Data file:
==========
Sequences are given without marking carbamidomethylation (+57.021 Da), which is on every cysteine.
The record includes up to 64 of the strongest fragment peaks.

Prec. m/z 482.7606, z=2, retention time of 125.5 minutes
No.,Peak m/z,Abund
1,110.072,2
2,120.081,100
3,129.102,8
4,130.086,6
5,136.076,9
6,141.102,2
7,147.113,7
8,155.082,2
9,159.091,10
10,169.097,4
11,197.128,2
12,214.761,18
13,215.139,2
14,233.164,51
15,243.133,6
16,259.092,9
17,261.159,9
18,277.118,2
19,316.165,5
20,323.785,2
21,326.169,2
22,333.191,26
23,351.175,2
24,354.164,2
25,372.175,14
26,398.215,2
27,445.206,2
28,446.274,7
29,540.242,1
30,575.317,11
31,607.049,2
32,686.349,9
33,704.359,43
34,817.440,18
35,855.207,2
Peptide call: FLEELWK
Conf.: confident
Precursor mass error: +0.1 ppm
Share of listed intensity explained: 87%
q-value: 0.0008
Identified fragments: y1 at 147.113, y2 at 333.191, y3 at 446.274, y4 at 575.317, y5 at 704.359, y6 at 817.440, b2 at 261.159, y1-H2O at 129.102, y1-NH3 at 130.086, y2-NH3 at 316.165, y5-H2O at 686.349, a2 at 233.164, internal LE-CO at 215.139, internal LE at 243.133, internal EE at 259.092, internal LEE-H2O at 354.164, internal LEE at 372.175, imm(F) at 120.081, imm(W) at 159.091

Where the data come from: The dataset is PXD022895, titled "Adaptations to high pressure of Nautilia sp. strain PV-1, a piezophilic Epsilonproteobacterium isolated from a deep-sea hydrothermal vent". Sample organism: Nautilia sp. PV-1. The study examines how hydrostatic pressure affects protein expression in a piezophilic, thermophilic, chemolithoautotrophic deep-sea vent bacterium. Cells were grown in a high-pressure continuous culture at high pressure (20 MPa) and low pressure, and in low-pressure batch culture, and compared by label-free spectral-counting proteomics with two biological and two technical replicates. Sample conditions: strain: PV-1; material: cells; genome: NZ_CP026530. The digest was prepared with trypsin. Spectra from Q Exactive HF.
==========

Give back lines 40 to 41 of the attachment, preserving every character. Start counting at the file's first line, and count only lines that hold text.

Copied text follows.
Peptide call: FLEELWK
Conf.: confident